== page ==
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One in eight recovered COVID-19 patients reportedly die within 5 months – New York Post

Almost a third of recovered COVID-19 patients in a UK study ended up back in the hospital within five months — and up to one in eight died of complications from the illness, according to a report.

Researchers at the UK’s Leicester University and the Office for National Statistics found that out of 47,780 people discharged from the hospital, 29.4 percent were readmitted within 140 days, the Telegraph reported.

Of the total, 12.3 percent ended up dying, it added.

Respiratory disease was diagnosed in 14,140 of the COVID cases after discharge, with 6,085 of the diagnoses in patients who had no history of respiratory conditions.

The mean age of study participants was 65 years.

Many people who suffer long-lasting effects of the coronavirus develop heart problems, diabetes and chronic liver and kidney conditions, according to the report.

The research also found a higher risk of problems developing in various organs after people younger than 70 and ethnic minorities were discharged from the hospital, according to the Guardian.

“People seem to be going home, getting long-term effects, coming back in and dying. We see nearly 30 percent have been readmitted, and that’s a lot of people. The numbers are so large,” study author Kamlesh Khunti said.

“The message here is we really need to prepare for long COVID. It’s a mammoth task to follow up with these patients and the NHS is really pushed at the moment, but some sort of monitoring needs to be arranged,” added Khunti, a professor of primary care diabetes and vascular medicine at Leicester University.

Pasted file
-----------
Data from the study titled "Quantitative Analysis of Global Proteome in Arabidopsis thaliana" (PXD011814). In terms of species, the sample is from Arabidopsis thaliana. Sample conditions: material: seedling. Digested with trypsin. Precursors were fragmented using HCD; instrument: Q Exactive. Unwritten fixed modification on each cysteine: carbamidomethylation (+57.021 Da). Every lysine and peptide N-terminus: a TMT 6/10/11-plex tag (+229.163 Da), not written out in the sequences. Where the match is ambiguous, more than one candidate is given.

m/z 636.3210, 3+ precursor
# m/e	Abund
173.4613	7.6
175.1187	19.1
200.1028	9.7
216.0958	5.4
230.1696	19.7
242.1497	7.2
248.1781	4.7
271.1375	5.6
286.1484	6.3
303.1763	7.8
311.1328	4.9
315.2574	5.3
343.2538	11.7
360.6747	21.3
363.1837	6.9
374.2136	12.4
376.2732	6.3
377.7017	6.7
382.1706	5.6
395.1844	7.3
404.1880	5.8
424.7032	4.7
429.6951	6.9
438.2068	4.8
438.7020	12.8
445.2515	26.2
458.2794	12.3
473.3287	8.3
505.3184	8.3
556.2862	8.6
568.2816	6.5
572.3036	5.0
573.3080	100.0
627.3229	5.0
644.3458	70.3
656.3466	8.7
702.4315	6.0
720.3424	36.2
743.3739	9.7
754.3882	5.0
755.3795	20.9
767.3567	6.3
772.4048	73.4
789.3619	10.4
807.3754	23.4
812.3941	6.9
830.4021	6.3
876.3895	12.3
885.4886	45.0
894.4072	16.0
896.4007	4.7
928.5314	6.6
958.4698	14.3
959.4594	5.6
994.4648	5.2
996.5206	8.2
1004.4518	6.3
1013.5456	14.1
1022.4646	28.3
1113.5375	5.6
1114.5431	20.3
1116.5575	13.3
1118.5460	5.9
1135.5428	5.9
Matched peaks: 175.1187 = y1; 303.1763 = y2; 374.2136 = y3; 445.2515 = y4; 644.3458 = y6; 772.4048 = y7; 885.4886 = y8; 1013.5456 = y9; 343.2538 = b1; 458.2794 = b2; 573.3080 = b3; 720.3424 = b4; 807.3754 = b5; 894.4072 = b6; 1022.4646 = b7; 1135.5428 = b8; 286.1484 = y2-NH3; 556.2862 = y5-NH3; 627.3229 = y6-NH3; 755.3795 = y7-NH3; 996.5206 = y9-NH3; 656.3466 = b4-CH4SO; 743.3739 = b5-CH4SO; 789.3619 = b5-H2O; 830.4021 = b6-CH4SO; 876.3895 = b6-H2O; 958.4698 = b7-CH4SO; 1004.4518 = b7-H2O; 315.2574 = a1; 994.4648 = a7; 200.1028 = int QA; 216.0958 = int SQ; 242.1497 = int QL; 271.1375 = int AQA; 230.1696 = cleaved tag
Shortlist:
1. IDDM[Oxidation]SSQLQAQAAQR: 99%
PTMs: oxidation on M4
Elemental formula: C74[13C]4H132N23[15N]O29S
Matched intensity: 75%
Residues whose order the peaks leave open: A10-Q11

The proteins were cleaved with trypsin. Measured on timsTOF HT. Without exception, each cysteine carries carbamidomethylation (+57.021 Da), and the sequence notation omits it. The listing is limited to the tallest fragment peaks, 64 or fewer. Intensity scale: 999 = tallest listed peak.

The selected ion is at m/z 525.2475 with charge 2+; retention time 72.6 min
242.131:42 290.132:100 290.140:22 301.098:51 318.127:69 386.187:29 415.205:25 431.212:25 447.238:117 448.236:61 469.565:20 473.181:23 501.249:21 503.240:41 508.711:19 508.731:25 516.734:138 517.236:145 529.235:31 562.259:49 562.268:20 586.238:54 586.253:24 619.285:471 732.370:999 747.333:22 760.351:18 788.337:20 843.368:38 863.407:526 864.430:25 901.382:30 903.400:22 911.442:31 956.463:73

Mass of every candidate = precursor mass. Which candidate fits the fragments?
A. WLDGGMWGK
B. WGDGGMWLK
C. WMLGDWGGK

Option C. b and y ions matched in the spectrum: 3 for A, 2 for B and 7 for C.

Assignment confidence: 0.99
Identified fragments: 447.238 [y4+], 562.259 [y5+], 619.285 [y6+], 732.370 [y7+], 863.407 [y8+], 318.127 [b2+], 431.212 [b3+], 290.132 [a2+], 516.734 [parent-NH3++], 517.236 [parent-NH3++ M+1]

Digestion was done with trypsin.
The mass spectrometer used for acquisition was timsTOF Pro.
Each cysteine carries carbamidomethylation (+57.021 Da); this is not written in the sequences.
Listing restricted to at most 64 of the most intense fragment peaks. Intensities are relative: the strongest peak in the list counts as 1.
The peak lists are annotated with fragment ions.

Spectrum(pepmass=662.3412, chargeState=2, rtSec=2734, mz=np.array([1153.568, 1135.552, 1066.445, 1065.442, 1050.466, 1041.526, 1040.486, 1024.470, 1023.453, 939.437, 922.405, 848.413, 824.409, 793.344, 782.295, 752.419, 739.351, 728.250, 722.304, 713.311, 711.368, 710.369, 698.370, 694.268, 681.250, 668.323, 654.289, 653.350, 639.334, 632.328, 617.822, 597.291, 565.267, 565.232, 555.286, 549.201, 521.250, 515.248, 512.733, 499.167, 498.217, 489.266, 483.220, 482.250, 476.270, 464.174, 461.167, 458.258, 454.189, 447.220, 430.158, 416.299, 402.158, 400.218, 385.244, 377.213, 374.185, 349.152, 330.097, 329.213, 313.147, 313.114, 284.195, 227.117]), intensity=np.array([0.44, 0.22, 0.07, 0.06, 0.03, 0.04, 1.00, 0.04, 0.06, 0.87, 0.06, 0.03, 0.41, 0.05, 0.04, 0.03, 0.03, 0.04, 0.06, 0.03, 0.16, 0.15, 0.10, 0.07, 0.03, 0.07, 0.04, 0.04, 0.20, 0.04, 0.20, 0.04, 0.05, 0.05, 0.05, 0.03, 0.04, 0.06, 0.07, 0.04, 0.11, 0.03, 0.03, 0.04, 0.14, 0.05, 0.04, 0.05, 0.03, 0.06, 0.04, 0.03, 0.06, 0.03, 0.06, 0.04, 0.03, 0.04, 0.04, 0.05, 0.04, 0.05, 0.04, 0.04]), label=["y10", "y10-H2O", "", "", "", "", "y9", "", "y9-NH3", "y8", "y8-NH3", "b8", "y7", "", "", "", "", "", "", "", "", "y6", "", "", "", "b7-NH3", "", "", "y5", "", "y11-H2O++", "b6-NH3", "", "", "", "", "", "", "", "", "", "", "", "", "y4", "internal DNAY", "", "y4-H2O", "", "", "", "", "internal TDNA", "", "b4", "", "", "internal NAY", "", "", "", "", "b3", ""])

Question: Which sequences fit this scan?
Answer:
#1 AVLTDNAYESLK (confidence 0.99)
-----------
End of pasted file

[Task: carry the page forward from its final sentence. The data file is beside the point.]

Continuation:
The study — which Khunti described as the largest of people discharged from a hospital after being admitted with COVID-19 — found that survivors were nearly 3½ times more likely to be readmitted, and die, in 140 days than other outpatients.

Khunti said the researchers were surprised that many people were readmitted with a new diagnosis, adding that it was important to make sure people were placed on protective therapies, including statins and aspirin.

Patients suffering from COVID-19 are monitored at the UMASS Memorial DCU Center Field Hospital in Worcester, Massachusetts.
Patients suffering from COVID-19 are monitored at the UMass Memorial DCU Center Field Hospital in Worcester, Massachusetts.
JOSEPH PREZIOSO/AFP via Getty Images

“We don’t know if it’s because COVID destroyed the beta cells which make insulin and you get Type 1 diabetes, or whether it causes insulin resistance, and you develop Type 2, but we are seeing these surprising new diagnoses of diabetes,” he said.

“We’ve seen studies where survivors have had MRS scans and they’ve cardiac problems and liver problems,” Khunti added. “These people urgently require follow-up and the need to be on things like aspirin and statins.”

Dr. Charlotte Summers, a lecturer in intensive care medicine at the University of Cambridge who was not involved in this study. told the Guardian: “There’s been so much talk about all these people dying from COVID … but death is not the only outcome that matters.

“The idea that we have that level of increased risk in people … particularly young people, it means we’ve got a lot of work to do,” she added.

The new study was published on a pre-print server and has not yet been peer reviewed.

Medical workers care for a patient suffering from the Covid-19 virus at the UMASS Memorial DCU Center Field Hospital in Worcester, Massachusetts.
Medical workers care for a patient suffering from the COVID-19 virus at the UMass Memorial DCU Center Field Hospital in Worcester, Massachusetts.JOSEPH PREZIOSO/AFP via Getty Images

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